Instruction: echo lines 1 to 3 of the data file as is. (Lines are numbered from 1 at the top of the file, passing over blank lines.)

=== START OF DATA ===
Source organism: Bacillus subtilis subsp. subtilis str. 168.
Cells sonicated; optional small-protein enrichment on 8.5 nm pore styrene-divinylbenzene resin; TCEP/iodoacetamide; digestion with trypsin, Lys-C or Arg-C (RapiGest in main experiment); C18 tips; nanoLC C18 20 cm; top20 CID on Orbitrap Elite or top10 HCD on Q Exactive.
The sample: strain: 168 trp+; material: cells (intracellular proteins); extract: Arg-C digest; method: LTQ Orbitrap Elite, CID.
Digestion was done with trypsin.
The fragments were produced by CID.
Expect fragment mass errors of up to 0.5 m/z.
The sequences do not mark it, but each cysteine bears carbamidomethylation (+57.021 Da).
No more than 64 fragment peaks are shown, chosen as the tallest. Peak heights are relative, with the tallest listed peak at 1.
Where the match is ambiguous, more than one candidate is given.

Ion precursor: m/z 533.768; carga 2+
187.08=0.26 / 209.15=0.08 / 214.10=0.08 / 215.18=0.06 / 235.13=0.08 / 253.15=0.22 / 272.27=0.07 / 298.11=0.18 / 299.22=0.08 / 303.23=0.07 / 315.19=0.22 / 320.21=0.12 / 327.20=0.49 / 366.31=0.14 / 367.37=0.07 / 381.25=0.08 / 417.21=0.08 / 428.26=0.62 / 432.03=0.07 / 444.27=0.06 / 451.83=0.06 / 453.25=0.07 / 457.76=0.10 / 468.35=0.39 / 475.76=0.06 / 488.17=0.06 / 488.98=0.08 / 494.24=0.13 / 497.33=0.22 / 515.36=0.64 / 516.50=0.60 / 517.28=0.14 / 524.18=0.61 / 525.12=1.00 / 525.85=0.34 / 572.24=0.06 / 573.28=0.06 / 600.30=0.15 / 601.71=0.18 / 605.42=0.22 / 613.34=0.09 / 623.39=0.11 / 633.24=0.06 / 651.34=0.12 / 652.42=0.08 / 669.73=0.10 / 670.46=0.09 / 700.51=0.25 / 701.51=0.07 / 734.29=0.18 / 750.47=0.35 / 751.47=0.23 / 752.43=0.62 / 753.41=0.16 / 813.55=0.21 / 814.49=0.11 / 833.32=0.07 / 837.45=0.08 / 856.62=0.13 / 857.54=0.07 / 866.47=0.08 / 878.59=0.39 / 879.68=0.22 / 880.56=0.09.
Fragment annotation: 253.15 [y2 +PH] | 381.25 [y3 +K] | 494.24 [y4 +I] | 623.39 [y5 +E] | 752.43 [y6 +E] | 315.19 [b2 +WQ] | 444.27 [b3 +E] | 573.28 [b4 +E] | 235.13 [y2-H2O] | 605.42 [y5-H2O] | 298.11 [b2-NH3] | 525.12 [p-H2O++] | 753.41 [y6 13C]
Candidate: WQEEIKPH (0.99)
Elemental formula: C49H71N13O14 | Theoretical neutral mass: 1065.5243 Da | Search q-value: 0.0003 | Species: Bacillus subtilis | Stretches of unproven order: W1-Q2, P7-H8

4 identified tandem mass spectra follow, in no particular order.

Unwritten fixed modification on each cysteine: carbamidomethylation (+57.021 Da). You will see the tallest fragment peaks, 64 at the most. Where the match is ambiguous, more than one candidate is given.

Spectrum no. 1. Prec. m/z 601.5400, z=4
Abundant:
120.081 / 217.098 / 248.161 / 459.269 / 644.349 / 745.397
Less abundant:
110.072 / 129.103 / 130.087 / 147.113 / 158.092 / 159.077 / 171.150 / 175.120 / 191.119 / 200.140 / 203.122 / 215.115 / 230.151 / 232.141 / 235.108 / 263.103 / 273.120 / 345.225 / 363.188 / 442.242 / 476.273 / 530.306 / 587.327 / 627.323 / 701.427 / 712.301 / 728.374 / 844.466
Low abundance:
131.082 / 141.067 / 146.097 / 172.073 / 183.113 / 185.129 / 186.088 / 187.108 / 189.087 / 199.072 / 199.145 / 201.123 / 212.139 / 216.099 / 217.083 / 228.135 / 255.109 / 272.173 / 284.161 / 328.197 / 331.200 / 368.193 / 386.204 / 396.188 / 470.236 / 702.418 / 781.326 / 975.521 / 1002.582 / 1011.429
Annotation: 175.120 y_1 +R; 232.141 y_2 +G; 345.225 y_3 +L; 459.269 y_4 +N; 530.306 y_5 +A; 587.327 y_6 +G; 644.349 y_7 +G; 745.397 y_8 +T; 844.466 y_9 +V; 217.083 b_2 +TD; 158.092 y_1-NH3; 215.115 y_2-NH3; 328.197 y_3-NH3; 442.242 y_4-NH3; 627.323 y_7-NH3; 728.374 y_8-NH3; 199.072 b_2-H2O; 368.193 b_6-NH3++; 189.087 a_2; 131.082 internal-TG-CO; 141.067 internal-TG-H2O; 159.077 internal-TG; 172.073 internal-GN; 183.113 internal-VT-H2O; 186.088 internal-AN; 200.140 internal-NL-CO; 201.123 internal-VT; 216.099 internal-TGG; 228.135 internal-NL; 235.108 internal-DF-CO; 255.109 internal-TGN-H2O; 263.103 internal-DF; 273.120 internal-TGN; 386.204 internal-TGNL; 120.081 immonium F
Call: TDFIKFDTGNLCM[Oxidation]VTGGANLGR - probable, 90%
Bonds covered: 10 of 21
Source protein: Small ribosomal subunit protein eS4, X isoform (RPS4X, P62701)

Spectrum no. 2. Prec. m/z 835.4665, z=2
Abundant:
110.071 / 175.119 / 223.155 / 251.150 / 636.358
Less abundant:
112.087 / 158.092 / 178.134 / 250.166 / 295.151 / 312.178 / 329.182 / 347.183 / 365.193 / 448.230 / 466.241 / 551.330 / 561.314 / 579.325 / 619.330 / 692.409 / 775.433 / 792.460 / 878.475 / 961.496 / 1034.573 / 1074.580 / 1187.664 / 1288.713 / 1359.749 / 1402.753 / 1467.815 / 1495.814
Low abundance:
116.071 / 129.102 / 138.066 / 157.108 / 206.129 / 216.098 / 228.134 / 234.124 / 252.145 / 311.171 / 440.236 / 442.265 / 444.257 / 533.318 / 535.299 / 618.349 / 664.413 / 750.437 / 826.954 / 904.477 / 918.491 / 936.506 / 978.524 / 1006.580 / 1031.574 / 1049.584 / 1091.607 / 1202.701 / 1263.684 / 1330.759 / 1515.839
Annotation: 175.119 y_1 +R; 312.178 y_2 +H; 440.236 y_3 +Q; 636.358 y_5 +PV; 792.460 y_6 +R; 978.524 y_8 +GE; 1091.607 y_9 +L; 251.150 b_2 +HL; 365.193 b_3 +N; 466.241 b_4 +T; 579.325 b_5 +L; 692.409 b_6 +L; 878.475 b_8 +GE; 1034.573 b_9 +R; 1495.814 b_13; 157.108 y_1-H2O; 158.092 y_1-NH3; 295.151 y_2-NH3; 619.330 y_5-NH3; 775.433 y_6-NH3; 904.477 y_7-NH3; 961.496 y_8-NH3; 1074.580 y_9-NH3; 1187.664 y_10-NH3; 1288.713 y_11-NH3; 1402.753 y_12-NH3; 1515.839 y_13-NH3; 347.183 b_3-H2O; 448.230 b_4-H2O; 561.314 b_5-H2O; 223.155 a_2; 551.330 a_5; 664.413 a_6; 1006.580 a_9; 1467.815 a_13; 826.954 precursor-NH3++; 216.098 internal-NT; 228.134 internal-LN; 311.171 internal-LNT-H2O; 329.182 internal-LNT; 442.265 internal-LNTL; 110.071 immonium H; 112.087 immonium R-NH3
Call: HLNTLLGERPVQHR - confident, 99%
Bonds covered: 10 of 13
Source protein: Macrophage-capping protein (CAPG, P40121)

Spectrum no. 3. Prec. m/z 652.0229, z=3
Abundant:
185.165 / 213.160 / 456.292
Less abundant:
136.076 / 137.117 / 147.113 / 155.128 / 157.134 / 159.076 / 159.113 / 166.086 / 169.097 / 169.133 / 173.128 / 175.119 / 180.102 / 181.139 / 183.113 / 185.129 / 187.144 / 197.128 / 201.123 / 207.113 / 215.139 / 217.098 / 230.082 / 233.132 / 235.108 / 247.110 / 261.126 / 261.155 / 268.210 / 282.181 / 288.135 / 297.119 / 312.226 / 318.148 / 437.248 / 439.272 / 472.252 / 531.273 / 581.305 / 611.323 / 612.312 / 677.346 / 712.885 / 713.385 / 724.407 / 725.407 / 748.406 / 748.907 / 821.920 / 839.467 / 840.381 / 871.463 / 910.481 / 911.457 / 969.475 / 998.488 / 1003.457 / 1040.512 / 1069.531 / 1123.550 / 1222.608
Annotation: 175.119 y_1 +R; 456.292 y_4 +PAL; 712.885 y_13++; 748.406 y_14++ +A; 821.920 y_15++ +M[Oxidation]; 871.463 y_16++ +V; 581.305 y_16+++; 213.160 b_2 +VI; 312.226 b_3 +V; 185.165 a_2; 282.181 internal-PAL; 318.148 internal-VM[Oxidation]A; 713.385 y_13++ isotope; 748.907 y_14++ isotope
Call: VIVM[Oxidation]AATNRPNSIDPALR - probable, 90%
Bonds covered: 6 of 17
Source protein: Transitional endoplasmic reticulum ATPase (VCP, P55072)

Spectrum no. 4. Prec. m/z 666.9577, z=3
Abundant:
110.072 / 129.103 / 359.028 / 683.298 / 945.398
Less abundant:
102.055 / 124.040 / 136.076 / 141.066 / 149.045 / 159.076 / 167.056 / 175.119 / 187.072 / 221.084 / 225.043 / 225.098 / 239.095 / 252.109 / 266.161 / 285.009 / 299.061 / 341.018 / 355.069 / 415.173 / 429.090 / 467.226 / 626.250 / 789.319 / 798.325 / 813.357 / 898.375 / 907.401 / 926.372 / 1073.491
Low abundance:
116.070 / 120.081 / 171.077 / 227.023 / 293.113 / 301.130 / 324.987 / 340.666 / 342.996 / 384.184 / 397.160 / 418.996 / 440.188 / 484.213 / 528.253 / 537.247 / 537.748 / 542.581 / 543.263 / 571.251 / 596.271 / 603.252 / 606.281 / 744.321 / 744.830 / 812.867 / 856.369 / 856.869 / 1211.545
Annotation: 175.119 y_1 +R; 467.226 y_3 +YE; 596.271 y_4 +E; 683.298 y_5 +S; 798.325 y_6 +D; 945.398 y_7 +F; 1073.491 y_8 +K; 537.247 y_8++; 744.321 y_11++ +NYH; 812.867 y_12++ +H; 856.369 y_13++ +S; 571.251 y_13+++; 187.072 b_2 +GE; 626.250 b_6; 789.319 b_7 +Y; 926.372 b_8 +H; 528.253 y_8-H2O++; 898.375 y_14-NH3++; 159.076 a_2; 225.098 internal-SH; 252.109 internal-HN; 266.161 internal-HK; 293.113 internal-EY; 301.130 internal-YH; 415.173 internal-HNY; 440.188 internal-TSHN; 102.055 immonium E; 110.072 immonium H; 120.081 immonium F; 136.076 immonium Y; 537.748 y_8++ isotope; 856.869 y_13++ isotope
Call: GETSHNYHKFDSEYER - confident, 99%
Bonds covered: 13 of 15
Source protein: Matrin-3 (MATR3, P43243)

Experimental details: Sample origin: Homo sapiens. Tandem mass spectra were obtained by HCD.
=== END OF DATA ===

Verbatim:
Source organism: Bacillus subtilis subsp. subtilis str. 168.
Cells sonicated; optional small-protein enrichment on 8.5 nm pore styrene-divinylbenzene resin; TCEP/iodoacetamide; digestion with trypsin, Lys-C or Arg-C (RapiGest in main experiment); C18 tips; nanoLC C18 20 cm; top20 CID on Orbitrap Elite or top10 HCD on Q Exactive.
The sample: strain: 168 trp+; material: cells (intracellular proteins); extract: Arg-C digest; method: LTQ Orbitrap Elite, CID.